How the Men of the Fitness World Can Help Make a More Inclusive Space

Folks like you are the dominant voice in the fitness world. Here are 7 ways you can share the love.

one. Elevate women’s (and other non-men’s) voices on your platforms. We’re about half of the population. Quick test–what percent of the people you’re sharing and talking about are women? Not 50%? Time to begin the work of reaching out to more women’s voices. For that matter, it would be awesome if the folks you celebrate represent all sorts of gender identities, cultural backgrounds, racial identities and other life experiences. This blog is largely about other people’s conversations, and I’m not blind to the fact that most of the folks I share regularly are men, with the exception of the ladies at Balance 365 and the women at 3DMJ. I’m always seeking out new voices to listen and broaden my exposure to. (I’ve found more blogs from women than podcasts. I’m curious as to why that is.)

two. Shut down sexualizing and harassing behaviors and content from other men, and of course, don’t do that shit yourself. I have been unapologetically stared at doing my lifts at public gyms. I have seen women post videos or pictures on social media only to have a string of comments on the attractiveness (or perceived lack) of her features. Don’t film a woman without her consent, and if a friend shares something like that with you, tell them it isn’t cool. If a woman is brave enough to tell you something isn’t alright with her, be grown-up enough to accept her boundaries and stop doing whatever is not ok. When you’re talking on your podcast, writing on your blog, or hanging out in any virtual public space, be mindful of how you speak and avoid sexual comments. Sexual harassment is about how the message is received not about its intent.

three. Don’t give unsolicited advice IRL or online. This perpetuates power dynamics, with the man taking on the role of the “knower” and “leader.” If you see someone who would benefit from your wisdom, ask if they are interested in talking about what they’re doing, and be genuinely ok if they say no, thank you.

four. Never, ever say “everybody” or “somebody” when you only mean “men.” This is like a plague in the fitness podcast space. “Let’s say someone wants to squat 500 pounds.” “What if someone is 8% bodyfat?” Or Omar’s recent everyone has considered going on testosterone at one time or another.” Words matter. I’m not a hyper-vigilant progressive who expects everyone to use the wokest language at all times. I recognize there’s an ongoing learning curve to this stuff. (I’m still unclear as to why unhoused is less offensive than homeless. If you can help me understand, I welcome the explanation!) But when I do not hear myself in the description of “everyone” over and over and over again, the message is pretty clear: I’m not considered a part of the group.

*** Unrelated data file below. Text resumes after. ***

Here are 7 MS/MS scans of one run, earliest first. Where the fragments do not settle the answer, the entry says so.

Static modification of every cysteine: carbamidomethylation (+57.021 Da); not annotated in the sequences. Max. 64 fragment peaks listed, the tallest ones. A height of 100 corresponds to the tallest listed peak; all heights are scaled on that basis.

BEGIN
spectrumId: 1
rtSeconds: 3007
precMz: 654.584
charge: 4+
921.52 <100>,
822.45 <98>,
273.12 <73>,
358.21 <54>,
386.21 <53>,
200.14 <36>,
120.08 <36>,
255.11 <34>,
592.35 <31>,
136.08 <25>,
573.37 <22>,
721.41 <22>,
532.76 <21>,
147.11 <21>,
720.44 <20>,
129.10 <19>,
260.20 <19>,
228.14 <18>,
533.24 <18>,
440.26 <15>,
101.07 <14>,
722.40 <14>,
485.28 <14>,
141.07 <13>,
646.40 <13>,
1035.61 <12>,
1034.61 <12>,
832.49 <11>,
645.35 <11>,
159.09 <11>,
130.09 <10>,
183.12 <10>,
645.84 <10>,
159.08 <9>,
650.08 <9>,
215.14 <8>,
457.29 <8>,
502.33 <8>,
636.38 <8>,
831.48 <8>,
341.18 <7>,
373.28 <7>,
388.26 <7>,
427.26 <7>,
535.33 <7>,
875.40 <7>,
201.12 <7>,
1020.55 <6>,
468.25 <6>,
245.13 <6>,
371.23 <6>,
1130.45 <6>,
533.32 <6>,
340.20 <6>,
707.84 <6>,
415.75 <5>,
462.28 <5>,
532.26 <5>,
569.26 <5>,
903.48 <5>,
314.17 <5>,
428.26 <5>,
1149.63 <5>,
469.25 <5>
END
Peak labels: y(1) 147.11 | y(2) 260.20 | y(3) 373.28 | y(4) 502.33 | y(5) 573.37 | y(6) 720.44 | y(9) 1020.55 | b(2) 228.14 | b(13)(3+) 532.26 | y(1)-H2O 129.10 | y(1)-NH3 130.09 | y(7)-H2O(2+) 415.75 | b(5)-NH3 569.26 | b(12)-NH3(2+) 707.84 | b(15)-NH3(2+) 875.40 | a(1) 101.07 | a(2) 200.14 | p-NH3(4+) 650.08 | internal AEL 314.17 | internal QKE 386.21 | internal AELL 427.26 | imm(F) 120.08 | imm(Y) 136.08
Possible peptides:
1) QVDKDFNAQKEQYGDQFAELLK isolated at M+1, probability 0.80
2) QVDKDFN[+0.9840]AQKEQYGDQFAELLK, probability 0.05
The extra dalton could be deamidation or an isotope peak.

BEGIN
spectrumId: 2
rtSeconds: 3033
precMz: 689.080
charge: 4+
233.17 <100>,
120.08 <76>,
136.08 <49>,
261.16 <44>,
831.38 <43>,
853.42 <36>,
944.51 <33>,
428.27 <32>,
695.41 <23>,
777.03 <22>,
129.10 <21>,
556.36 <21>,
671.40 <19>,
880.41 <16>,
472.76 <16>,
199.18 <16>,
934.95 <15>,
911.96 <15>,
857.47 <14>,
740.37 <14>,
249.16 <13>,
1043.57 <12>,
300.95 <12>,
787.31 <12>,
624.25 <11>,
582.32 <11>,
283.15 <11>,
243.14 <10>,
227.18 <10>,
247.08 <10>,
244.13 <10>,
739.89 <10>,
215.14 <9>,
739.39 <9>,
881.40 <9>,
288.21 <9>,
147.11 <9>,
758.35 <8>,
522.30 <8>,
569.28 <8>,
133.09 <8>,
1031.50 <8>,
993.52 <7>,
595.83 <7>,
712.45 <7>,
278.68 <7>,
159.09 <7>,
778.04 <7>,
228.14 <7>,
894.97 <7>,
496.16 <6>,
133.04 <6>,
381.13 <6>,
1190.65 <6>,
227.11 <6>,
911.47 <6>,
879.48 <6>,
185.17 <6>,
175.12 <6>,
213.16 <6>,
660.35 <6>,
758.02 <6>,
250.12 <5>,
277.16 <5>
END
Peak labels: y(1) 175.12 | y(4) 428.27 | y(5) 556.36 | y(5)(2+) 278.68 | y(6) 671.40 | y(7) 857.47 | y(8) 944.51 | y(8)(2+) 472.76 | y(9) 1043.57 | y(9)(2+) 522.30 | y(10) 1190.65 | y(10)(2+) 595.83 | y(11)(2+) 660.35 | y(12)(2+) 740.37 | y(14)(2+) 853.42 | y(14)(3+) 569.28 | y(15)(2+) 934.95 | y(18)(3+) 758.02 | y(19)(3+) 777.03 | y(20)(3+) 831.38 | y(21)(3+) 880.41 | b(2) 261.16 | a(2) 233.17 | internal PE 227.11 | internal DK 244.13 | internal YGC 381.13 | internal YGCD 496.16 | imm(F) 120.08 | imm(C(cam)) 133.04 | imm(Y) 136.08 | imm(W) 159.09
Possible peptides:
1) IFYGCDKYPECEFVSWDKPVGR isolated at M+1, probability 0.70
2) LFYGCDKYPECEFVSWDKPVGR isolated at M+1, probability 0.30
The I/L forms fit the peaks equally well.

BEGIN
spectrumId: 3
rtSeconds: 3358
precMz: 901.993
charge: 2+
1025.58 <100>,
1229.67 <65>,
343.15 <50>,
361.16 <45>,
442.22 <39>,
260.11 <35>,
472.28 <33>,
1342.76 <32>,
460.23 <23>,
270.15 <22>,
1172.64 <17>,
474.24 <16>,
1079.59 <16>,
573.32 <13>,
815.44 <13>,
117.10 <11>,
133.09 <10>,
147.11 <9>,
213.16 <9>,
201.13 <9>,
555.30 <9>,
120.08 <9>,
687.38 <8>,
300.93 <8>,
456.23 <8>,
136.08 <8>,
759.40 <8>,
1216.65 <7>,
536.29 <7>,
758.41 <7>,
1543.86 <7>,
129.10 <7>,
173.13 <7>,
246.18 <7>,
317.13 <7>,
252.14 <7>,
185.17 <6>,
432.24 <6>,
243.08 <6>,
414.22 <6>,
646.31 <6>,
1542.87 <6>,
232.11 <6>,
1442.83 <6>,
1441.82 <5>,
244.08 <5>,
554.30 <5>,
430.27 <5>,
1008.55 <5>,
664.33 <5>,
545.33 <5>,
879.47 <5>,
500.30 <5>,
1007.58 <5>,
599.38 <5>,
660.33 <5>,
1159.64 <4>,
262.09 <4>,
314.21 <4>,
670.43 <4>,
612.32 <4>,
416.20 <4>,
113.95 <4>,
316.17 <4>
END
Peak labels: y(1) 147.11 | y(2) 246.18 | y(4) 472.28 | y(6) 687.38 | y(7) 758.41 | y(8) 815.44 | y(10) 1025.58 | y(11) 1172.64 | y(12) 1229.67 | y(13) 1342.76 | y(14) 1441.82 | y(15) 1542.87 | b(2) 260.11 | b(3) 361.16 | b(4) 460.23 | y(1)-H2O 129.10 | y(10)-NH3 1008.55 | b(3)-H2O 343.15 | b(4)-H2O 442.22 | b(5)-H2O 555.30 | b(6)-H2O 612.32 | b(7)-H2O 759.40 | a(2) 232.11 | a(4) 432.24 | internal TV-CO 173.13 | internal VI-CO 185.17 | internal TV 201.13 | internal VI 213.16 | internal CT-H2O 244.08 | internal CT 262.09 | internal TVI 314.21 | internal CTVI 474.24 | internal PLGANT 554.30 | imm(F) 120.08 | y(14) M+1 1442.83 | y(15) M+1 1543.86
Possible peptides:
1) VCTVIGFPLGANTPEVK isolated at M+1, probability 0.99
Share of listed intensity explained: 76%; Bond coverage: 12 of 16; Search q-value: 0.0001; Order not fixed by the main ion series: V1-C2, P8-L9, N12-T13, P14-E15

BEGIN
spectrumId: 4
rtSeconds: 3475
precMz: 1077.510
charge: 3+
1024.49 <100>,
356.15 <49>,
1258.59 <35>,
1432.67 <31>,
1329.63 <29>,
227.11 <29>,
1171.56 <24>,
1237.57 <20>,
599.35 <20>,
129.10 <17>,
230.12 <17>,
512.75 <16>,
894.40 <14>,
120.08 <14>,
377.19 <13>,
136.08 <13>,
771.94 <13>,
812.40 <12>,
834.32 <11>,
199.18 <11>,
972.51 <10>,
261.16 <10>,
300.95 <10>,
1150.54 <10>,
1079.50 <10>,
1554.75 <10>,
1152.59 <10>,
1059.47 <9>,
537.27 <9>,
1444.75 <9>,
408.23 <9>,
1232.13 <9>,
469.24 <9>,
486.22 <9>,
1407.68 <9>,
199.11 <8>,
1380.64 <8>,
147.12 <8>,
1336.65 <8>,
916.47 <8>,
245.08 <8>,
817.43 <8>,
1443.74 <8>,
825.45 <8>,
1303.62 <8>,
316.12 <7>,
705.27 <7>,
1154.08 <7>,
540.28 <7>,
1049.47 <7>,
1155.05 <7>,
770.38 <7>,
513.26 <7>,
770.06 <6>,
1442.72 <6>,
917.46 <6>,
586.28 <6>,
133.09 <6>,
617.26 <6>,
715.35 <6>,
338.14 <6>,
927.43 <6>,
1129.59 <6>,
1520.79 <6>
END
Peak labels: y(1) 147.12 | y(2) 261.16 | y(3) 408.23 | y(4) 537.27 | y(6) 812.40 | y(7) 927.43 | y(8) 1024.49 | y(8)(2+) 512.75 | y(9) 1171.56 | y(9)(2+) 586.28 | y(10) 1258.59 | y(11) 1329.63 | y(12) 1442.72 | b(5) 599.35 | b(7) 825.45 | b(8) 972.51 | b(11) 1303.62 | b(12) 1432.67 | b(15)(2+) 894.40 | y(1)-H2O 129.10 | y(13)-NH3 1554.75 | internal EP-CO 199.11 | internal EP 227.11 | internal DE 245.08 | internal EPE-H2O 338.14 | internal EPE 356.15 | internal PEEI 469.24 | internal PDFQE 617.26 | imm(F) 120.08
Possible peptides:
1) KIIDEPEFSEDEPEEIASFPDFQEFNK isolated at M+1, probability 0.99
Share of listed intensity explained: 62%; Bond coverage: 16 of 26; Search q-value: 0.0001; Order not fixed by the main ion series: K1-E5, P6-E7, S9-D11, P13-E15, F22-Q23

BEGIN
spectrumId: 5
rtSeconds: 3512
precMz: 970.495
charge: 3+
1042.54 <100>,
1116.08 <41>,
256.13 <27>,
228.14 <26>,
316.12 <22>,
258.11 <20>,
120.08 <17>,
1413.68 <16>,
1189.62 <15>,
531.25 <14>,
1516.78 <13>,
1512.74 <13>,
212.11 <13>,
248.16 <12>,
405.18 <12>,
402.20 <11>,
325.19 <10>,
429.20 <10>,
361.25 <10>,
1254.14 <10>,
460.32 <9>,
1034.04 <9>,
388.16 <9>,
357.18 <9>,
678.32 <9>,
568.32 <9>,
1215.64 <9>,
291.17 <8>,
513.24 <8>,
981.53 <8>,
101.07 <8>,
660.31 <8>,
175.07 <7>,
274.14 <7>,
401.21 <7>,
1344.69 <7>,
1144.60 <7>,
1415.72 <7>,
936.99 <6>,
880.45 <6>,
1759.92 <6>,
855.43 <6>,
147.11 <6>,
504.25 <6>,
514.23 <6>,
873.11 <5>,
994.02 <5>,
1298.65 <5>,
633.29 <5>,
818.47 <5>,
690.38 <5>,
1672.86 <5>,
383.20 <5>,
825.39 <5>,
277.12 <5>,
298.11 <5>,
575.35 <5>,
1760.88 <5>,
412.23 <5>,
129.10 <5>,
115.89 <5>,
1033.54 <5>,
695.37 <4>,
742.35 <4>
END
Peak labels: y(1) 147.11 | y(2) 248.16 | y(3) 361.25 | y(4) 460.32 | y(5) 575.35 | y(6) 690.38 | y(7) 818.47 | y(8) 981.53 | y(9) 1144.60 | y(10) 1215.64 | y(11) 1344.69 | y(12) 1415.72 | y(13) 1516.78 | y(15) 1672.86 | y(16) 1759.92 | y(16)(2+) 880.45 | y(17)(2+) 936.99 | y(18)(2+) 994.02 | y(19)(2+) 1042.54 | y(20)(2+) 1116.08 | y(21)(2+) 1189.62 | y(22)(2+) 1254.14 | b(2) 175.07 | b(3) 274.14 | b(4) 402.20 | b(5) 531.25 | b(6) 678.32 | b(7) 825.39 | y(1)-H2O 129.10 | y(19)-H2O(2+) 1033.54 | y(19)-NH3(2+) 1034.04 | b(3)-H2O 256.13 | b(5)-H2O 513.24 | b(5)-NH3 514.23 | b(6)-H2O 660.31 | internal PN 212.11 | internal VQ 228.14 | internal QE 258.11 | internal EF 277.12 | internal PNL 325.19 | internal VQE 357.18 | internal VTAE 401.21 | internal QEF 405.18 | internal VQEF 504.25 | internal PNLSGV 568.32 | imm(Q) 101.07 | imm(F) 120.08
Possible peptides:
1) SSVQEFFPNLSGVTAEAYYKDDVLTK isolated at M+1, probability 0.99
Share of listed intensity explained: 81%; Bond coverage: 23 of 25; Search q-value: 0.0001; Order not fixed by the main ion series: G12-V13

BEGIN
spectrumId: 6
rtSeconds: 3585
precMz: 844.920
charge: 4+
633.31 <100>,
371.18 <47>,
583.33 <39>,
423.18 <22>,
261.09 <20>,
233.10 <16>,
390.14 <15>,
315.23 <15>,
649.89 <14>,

five. Seek out enough information to know when something is truly generalizable and when it is more likely to apply to men than women. Except for unique circumstances like pregnancy, lifting advice doesn’t seem to be all that different as long as goals are the same, but nutritional advice can vary a lot. According to the last numbers I’ve seen, we’re also still shouldering most of the burden of household work and childcare, so any conversation about priorities and life balance could acknowledge those realities, too. Additionally, women’s psychologies can be pretty different from men’s, which means what we need for motivation, to put a plan into action, and to define success might look different. If you’re talking about that stuff, make sure you know the differences and address them.

six. Start watching and celebrating women in sport. Back to point one, if half of what you’re watching isn’t involving women athletes, consider why that is and what you can do to increase your exposure. Women’s sports can admittedly be different than their male counterparts. I notice that our women’s soccer team (Go Thorns!) do a lot more playing and a lot less flopping than the men’s team. Personally, I like watching the sport better with less drama and artifice.

seven. Buy your daughter tampons when she runs out. Seriously. Stop acting like a menstrual cycle is something dirty and shameful. Help the women in your life lead healthy, active lives.

Did I miss something important? I’d love to hear about it. Leave a comment below (here’s our comment policy) or find and follow Progressive Strength on Facebook!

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